Biology Of Irises
Most species in the iris family are perennial herbs. These plants die back to the ground surface at the end of the growing season and then redevelop new shoots from underground rhizomes, bulbs, or corms at the beginning of the next growing season. A few species are shrubs.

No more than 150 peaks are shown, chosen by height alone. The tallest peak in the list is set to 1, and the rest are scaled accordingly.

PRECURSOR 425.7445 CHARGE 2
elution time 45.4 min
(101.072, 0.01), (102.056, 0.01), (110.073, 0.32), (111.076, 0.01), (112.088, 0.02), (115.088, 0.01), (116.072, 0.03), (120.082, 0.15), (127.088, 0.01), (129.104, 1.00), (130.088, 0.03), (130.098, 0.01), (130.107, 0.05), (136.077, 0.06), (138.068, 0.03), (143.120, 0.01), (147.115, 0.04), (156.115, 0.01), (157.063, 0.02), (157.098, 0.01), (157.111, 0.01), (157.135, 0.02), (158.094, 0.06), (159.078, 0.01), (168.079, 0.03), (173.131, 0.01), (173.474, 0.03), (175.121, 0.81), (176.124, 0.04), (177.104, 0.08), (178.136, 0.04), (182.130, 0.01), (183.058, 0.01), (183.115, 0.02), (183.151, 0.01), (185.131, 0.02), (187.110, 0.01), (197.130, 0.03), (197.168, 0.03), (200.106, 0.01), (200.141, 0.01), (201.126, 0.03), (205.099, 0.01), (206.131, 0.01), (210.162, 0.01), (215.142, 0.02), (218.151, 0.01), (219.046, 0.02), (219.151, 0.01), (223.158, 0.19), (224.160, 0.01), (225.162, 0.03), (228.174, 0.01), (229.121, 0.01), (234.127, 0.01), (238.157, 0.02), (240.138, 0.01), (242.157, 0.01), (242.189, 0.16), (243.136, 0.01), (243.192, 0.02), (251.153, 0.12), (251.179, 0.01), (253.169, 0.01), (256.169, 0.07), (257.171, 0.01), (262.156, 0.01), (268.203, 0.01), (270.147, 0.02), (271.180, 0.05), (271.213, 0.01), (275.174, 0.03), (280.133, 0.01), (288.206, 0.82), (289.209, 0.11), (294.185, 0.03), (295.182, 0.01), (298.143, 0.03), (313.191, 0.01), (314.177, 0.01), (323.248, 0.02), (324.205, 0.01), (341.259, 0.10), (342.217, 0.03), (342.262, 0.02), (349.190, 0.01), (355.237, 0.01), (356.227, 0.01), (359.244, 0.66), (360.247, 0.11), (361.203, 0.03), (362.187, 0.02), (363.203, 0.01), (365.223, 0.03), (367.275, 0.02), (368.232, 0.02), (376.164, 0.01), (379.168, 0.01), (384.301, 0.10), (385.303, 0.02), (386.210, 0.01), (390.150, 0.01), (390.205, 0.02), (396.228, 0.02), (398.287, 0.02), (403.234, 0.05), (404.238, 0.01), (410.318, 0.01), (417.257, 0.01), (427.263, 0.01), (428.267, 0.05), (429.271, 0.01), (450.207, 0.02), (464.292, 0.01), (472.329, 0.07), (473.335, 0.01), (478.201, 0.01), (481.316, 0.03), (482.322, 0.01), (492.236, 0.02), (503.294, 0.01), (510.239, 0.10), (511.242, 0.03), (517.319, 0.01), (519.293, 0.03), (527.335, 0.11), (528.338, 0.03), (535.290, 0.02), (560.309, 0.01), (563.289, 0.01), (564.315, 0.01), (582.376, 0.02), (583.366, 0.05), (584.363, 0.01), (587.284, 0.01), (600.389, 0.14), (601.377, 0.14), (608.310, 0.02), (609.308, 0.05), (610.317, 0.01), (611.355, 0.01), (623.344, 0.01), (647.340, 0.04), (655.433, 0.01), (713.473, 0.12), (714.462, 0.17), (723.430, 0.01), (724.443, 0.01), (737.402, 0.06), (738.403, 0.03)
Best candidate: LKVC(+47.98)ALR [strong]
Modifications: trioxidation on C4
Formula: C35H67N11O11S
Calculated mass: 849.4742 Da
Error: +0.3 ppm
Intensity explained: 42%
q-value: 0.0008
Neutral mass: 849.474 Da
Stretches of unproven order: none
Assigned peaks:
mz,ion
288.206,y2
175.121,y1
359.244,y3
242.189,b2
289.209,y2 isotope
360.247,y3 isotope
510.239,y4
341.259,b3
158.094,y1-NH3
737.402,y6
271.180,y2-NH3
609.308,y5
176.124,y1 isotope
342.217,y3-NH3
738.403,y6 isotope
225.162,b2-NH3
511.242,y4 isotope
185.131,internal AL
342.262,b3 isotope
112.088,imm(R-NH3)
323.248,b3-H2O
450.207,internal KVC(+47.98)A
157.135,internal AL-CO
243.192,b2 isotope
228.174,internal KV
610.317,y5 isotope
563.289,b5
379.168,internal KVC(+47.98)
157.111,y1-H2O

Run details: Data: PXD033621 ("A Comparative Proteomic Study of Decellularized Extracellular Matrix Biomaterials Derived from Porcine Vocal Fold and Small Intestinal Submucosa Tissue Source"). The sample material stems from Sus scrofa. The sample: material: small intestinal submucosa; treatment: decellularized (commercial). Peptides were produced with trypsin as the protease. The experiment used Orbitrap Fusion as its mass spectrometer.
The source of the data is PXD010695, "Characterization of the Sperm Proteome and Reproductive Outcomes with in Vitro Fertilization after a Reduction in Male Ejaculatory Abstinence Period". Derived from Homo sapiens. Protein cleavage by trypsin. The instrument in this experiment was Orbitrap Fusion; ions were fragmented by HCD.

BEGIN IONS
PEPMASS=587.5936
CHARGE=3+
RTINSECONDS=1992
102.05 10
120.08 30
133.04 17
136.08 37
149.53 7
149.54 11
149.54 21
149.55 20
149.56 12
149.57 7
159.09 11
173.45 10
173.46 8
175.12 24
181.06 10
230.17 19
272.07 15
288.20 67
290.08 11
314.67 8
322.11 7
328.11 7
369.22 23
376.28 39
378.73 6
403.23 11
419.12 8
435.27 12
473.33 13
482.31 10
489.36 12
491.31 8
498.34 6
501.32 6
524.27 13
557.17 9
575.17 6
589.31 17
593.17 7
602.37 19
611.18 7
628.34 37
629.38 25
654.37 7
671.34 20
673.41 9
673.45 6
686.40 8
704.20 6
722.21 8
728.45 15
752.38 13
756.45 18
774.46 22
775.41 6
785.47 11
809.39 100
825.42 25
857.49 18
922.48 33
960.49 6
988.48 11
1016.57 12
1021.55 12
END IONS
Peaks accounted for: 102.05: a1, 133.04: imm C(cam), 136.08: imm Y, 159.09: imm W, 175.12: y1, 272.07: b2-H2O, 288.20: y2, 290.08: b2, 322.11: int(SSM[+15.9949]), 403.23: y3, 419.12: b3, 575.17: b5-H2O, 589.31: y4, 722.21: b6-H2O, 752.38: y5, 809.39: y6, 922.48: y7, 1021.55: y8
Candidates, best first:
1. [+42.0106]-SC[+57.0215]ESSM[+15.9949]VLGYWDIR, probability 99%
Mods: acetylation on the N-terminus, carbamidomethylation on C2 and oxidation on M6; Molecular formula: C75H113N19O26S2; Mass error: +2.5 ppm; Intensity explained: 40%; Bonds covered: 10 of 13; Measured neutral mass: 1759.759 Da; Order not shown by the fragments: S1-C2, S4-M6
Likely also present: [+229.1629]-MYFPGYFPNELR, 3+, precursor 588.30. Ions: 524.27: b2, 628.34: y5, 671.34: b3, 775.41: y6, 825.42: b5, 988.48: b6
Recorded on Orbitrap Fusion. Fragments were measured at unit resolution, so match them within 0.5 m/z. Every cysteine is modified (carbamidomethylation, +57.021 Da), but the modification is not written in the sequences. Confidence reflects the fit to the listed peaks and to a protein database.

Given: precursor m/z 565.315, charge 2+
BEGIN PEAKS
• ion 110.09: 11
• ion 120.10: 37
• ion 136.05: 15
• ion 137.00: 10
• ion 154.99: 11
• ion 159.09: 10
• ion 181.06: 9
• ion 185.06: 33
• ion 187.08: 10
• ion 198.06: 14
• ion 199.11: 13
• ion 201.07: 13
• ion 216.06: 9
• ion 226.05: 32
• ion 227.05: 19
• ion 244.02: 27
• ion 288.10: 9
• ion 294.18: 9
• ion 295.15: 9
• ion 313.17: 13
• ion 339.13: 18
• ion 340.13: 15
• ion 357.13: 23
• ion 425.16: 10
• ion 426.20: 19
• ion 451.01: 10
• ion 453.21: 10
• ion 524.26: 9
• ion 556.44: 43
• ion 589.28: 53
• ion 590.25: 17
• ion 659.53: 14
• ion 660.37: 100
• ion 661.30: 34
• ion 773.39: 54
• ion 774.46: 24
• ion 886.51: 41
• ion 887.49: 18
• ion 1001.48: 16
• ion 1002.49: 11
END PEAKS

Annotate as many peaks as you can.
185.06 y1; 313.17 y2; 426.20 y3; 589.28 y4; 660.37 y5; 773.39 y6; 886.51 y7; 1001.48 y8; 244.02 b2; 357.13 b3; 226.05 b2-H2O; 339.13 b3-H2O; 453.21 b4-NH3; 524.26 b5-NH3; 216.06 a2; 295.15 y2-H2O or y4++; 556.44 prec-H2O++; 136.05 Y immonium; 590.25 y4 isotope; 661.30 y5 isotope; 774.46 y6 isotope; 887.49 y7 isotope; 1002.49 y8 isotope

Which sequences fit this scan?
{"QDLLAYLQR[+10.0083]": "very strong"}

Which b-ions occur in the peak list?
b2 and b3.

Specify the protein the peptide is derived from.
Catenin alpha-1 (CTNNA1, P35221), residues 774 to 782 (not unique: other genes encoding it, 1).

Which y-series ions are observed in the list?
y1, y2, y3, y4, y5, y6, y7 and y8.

The leaves of species in the iris family are typically long, narrow, and pointed at the tip with parallel veins and sheathing at the base of the plant or shoot. The flowers are erect on a shoot and are large, colorful, and showy, and they contain both female (pistillate) and male (staminate) organs. The floral parts are in threes: three petals, three sepals, three stamens, and a pistil composed of three fused units. The sepals are large and petal-like, and they enclose the petals which are erect and are fused into a tube-like structure in some species. The flowers may occur singly or in a few-flowered inflorescence, or cluster. The flowers produce nectar, are pleasantly scented, and are pollinated by flying insects or birds, although some species are wind-pollinated. The fruits make up a three-compartmented capsule containing numerous seeds. The leaves and the rhizomes of Iris species contain an irritating chemical which is poisonous if eaten.